SOLO POLY: An approach to polyamory that emphasizes agency and does not seek to engage in relationships that are tightly couple-centric. People who identify as solo poly emphasize autonomy, the freedom to choose their own relationships without seeking permission from others, and flexibility in the form their relationships take. Such people generally don’t want or need relationships that look like traditional couples, and may not, for example, seek to live with a partner (or partners) or combine finances with a partner (or partners).

SWINGING: The practice of having multiple sexual partners outside of an existing romantic relationship, most often with the understanding that the focus of those relationships is primarily sexual rather than romantic or emotionally intimate. Not catching the feels is hard, yo.

TERTIARY: A person (or persons) in a relationship that is generally quite casual, expects little in the way of emotional or practical support, or is very limited with respect to time, energy, or priority in the lives of the people involved. 

TRIAD: A relationship composed of three people.

THROUPLE: see triad. Etymology: A neologism coined by combining “couple” and “triple.”

UNICORN: Usage: Almost always used of a hypothetical woman who is willing to date both members of an existing couple, agree not to have any relationships other than the ones with the couple. So named because people willing to agree to such arrangements are rare. Men are referred to as Dragons, apparently. 🤦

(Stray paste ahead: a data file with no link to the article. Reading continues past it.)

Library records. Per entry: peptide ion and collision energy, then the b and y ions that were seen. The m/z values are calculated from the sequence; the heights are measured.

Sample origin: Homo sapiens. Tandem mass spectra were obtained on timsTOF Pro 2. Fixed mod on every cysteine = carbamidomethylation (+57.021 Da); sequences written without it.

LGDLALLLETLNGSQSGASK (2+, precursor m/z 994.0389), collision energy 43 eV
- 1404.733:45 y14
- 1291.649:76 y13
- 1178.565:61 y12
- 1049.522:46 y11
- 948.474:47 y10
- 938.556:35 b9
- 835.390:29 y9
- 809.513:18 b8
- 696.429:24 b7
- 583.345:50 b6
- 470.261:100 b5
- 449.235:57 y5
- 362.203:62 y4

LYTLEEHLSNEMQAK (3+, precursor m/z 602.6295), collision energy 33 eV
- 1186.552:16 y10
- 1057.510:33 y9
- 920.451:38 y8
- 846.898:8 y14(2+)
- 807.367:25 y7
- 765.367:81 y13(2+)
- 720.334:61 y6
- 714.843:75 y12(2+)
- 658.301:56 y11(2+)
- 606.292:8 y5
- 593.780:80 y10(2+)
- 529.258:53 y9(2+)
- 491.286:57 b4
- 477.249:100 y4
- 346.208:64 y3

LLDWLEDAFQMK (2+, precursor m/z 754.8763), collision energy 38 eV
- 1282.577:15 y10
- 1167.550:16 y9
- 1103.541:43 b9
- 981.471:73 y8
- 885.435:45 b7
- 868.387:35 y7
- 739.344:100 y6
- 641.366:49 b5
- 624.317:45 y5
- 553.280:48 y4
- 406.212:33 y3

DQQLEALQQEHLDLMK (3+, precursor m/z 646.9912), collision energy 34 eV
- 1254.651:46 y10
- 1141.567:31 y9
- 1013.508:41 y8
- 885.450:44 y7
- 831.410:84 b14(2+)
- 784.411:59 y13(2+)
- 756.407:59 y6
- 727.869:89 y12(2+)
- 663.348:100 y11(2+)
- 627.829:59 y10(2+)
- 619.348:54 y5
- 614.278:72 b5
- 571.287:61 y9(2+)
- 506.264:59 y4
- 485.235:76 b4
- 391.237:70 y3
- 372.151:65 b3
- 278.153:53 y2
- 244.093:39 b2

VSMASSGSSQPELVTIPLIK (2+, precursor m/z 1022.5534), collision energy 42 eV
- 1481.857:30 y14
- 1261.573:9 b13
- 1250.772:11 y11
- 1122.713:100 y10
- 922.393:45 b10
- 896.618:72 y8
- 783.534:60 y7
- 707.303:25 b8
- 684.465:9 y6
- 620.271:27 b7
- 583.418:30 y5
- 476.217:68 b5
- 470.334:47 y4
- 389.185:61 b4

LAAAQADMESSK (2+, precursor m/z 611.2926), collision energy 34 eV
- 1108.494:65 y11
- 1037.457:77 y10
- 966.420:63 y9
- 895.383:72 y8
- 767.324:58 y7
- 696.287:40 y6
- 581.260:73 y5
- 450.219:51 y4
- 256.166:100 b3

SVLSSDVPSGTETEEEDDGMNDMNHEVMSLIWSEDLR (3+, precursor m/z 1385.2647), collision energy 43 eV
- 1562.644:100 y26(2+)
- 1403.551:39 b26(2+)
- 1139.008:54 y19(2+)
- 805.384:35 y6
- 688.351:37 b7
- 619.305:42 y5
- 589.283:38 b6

VEE:  A relationship involving three people, in which one person is romantically or sexually involved with two partners who are not romantically or sexually involved with each other. 

VETO: A relationship agreement, most common in prescriptive primary/secondary or poly/mono relationships, which gives one, or either person, the power to end another person’s additional relationships, or in some cases to disallow some specific activity, such as some specific sexual or «BDSM»-related activity. A veto may be absolute, in which one partner may reject another partner’s additional relationships unconditionally, or may be conditional and used more as a way to indicate a serious problem in a relationship. Commentary: Not all polyamorous recognize or permit veto power. Veto is most common in primary/secondary relationship configurations, particularly in relationship configurations where an established couple is seeking additional partners. Veto is typically limited only to the primary partners, and a relationship which grants a veto power to a secondary partner is rare in the extreme.


Podcast Recommendations
Life on the Swingset
Polyamory Weekly

Reading Recommendations (Personal Work):
How to Do the Work by Nicole LePera
The Four Agreements by Don Miguel Ruiz
The Gifts of Imperfection by Brene Brown
The Jealousy Workbook by Kathy Labriola

Reading Recommendations (Non-Monogamy Specific):
More Than Two by Eve Rickert and Franklin Veaux
Opening Up by Tristan Taormino
Polysecure by Jessica Fern
The Ethical Slut by Dossie Easton and Janet Hardy
The Polyamory Toolkit by Dan Williams & Dawn Williams
The Smart Girl’s Guide to Polyamory by Dedeker Winston


Chambliss, K. (2017, August 31). What is the Difference Between Jealousy, Envy and Compersion & What Triggers Jealousy. Retrieved March 9, 2023, from

Loving More Nonprofit. (n.d.). Polyamory Terms. Loving More. Retrieved March 9, 2023, from

Veaux, F. (2020, November 17). Glossary: Learning the Lingo. Retrieved March 9, 2023, from

Lorem ipsum dolor sit amet, consectetur adipiscing elit. Ut elit tellus, luctus nec ullamcorper mattis, pulvinar dapibus leo.